Reading: Daybreak 2250 A.D. by Andre Norton, Part One

This is one of the few non-horrible covers.Daybreak 2250 A.D. (aka Star Man’s Son) is one of the first books I read by Andre Norton. I first read it when I was fifth grade and for some reason, it was in the adult section of the Library. (The novel actually has a “young adult” feel to it, and one of the hard back editions actually has illustrations.) After re-reading it, I found that it had aged very well, even with the “post-apocalyptic neo-barb syntax,” that makes everyone sound like movie-western Indians type “eloquent.” The general message is the importance of cooperation between groups of people and not judging people by how they look. (There is also some commentary about race, presented in a very subtle fashion.)

Chapter One: A Thief by Night

Our Hero is one Fors of the Puma Clan of a tribe of neo-barbarians of a community called “The Eyrie.” We open with him sneaking into the “Star Hall” to steal maps and other papers belonging to his deceased father. Fors father was a Star Man, an explorer and scout for the community, and he has always wanted to follow in his father’s footsteps. Unfortunately, Fors has three very large problems standing between him and becoming a Star Man himself.

1. His mother came from another tribe. A tribe that is considered to be somewhat “tainted.” This would be bad enough by itself if not for point two.

2. He is a mutant. Our hero’s only visible mutation is his extremely white hair. He also has enhanced senses. (Interesting note: In this community, dark hair seems to be favored over lighter hair. He even states that his white hair is the absolute “worst” feature of his mutation.)

3. Due to points one and two, he has been repeatedly passed over for selection as a Star Man apprentice. He has decided on this escapade because this is the last year he could hope to be chosen as an apprentice. (Interesting note: Up to now, he has mostly just waited to be chosen during one of the tribe’s periodic meetings. It seems as if he has mostly been riding on hope and expectation and has not actually asked to be considered. It isn’t really stated why he hasn’t asked, though if he’s been dealing with suspicion and prejudice most of his life, he might be reluctant to put himself forward.)

This theft is in part a desperate plan to prove he is worthy of becoming a Star Man. He takes the papers and sneaks off with his companion animal, a large cougar-sized Siamese cat named Lura. He heads off into the woods, hoping to find the ruins of a city that is not contaminated by radiation. We get some exposition here, about the community and its history. We also get one of the recurring taglines for the novel which renders the Eyrie community somewhat aracial. (The tagline states that the community could not say for certain if they were of the same race that built the cities. Considering this was written in 1952, this is a very interesting statement. Norton is deliberately creating a situation where the default is not white.)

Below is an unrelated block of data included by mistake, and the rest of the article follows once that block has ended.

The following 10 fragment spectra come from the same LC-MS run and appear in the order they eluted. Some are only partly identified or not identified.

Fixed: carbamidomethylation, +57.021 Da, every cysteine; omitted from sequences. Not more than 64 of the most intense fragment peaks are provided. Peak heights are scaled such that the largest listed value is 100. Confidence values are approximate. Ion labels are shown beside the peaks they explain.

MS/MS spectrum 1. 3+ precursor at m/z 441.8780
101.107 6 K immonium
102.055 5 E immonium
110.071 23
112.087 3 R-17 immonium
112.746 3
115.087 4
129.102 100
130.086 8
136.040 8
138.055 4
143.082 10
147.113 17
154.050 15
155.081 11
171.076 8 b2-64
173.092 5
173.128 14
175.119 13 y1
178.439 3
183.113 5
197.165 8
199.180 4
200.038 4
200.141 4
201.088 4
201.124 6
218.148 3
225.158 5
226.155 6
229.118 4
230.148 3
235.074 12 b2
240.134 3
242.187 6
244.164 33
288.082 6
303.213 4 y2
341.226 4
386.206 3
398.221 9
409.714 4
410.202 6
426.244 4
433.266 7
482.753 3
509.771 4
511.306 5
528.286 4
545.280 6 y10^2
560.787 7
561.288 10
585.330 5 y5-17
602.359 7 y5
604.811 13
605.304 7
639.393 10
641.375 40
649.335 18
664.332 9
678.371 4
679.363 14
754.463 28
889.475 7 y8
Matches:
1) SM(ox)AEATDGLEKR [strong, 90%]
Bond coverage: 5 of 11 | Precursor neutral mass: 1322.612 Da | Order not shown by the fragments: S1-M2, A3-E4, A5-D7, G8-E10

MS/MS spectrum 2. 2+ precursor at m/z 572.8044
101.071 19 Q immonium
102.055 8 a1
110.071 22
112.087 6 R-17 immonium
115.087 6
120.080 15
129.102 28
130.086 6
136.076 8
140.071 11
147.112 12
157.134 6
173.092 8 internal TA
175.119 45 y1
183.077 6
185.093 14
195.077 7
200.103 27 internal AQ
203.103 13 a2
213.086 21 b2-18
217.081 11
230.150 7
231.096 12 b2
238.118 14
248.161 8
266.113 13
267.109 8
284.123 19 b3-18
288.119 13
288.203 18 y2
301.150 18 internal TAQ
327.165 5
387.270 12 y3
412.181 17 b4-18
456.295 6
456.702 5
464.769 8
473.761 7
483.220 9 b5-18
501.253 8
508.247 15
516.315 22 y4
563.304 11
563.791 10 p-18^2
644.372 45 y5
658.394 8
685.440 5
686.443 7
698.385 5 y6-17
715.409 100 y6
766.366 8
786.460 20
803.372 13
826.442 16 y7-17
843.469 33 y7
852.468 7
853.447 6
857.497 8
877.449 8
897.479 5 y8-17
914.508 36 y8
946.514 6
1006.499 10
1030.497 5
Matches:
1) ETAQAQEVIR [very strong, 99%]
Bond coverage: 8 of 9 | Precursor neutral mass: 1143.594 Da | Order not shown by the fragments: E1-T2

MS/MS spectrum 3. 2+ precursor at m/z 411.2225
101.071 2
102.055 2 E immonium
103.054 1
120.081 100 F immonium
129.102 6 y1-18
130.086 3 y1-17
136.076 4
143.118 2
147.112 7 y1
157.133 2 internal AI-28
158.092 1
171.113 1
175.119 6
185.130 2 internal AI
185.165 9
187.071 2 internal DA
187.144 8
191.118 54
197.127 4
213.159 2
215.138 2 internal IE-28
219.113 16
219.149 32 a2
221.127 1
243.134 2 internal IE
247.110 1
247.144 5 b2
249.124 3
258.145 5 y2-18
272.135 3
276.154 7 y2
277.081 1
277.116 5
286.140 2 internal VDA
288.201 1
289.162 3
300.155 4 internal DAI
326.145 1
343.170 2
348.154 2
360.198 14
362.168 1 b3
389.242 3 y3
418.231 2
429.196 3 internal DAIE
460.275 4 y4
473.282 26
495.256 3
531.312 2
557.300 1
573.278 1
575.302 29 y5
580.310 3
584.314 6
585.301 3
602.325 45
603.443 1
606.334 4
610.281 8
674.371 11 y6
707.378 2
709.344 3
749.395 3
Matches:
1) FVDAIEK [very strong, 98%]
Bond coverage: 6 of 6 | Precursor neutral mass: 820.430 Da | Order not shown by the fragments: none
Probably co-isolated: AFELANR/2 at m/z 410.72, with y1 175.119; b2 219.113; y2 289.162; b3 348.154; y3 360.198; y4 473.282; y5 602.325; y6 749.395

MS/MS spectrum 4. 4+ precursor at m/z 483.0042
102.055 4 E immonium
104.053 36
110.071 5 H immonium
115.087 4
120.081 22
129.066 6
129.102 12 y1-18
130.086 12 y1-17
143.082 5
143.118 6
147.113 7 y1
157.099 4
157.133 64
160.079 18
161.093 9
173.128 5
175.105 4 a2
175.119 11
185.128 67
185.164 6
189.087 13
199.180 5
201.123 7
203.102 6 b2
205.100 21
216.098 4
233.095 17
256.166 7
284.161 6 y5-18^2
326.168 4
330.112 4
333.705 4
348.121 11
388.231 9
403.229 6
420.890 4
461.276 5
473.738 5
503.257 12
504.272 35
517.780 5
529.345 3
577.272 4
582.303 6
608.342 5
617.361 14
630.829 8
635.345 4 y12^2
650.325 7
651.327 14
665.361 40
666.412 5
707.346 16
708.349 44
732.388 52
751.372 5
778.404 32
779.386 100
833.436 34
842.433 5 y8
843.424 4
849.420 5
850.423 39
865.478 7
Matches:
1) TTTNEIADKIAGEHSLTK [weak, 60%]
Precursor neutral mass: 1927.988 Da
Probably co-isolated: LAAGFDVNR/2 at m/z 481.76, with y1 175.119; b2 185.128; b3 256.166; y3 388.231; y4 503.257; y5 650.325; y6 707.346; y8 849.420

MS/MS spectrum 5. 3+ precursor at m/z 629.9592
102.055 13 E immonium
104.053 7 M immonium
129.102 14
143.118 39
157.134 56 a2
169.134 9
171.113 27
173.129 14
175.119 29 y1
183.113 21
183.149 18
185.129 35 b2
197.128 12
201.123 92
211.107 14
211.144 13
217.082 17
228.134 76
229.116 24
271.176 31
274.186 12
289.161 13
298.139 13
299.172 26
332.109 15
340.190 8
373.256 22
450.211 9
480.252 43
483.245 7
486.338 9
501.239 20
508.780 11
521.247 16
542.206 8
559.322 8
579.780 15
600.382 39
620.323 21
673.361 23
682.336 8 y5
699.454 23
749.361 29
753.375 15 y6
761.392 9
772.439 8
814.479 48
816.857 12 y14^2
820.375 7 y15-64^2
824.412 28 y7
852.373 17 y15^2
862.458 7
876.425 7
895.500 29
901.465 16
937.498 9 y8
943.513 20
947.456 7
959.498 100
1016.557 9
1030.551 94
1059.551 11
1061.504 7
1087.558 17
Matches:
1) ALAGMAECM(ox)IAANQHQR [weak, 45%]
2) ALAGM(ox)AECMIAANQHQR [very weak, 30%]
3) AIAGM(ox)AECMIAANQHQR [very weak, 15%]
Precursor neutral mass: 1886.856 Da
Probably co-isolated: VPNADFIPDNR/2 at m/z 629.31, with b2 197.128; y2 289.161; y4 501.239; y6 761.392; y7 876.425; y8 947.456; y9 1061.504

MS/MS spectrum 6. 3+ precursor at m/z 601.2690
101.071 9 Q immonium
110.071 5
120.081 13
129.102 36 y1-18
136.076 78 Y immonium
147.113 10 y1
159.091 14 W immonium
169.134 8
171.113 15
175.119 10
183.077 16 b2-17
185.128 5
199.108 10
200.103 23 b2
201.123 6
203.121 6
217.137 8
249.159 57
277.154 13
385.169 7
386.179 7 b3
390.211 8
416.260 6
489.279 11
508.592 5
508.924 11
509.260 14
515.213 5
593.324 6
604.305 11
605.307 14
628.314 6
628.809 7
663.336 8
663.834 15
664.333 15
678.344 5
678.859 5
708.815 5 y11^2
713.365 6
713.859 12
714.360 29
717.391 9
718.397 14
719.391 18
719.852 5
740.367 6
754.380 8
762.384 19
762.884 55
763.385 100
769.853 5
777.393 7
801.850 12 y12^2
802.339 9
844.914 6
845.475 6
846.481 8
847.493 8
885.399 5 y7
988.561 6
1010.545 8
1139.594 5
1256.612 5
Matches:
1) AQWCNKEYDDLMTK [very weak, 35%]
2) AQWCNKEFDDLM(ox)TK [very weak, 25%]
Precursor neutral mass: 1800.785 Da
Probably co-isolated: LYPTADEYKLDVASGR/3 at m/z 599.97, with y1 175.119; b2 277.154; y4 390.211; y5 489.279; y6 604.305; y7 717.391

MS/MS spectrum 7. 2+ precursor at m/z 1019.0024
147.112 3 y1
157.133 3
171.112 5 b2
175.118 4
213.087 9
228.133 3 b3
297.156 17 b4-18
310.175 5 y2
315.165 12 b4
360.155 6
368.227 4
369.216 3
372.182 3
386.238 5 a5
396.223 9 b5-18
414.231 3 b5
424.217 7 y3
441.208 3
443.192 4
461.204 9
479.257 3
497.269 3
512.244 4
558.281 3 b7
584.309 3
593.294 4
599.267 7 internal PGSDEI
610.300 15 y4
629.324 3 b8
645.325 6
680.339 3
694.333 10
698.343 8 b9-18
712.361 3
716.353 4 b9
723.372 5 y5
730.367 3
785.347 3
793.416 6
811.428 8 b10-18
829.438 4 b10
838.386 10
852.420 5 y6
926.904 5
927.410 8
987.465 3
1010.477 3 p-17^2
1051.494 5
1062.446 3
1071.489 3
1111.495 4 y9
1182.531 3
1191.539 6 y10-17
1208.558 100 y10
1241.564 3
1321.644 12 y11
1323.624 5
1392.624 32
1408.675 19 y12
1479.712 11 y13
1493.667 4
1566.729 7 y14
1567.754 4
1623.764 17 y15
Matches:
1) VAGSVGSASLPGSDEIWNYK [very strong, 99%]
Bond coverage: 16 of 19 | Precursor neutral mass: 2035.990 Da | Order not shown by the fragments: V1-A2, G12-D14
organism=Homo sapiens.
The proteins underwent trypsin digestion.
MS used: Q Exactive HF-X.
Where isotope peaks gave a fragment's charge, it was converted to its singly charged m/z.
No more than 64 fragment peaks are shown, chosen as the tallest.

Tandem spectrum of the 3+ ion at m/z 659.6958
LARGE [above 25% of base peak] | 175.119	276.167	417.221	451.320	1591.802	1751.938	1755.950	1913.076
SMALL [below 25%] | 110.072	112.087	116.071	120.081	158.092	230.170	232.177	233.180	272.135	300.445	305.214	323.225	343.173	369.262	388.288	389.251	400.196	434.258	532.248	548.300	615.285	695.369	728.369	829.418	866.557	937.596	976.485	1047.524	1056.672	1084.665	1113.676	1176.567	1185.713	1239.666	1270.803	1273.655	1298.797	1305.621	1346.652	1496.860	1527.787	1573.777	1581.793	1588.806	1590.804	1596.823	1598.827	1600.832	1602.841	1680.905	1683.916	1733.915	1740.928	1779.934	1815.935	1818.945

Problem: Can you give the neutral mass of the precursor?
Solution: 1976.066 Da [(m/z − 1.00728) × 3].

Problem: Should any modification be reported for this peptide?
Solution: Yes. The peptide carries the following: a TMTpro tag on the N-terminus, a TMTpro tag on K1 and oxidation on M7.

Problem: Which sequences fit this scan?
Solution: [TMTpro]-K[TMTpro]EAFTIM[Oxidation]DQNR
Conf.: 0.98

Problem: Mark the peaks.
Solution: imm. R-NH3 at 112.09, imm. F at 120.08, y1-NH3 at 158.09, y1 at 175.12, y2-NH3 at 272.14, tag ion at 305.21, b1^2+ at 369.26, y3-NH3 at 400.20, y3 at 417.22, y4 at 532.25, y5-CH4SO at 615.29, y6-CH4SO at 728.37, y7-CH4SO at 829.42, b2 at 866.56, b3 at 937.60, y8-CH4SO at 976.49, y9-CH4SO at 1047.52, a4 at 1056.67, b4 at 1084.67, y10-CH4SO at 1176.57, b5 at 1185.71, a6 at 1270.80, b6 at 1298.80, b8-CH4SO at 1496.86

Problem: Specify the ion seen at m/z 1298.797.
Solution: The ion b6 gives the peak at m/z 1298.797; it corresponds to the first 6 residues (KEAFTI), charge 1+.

We learn that the Eyrie community does not have dogs. Apparently, they were all wiped out by radiation sickness. For hunting and general companionship they use cats like Lura, who is descended from domestic cats that became bigger and slightly smarter than ordinary cats as a result of the same “plague” that wiped out the dogs.

While hunting, Fors comes across the tracks of a “Beast Thing,” a mutated human who is one of the major reasons why the Eyrie community really, really hates mutants. (Though since “Beast Things” breed true and have similar physiology to each other, I think you could say that they are actually speciated hominids, not mutants.) Fors is extremely spooked by this, and so is Lura. They decide to head off in the opposite direction of where the Beast Thing was heading.

Chapter Two:  Into the Midst of Yesterday

Fors finds the remnants of a small town. He camps in the ruins and tries to make sense of his father’s notes before continuing on his journey. Since the notes were mostly the kind of personal offhand notes that are mostly useless to anyone besides the person writing them, this is very difficult! He is eventually able to discover that his father had found the ruins of a city to the north of the Eyrie that might not be radioactive and might contain useful supplies.

Fors and Lura do some more hunting, and have a dangerous encounter with a feral cow. He does some exploring of the little town, even though he knows that it isn’t likely he’ll find anything useful. After a while, Fors and Lura come across an ancient traffic jam. He also sees some military vehicles, including a tank. We learn that during the war that destroyed civilization that there were at least two invasions. Fors wonders what happened to the invaders as he continues on his way.

Not a lot happens in this chapter, except exposition, scenery description and mood setting.

Reading Page | Part Two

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Filed under Andre Norton, apocalyptic, daybreak, race/ethnicity issues, Reading, science fiction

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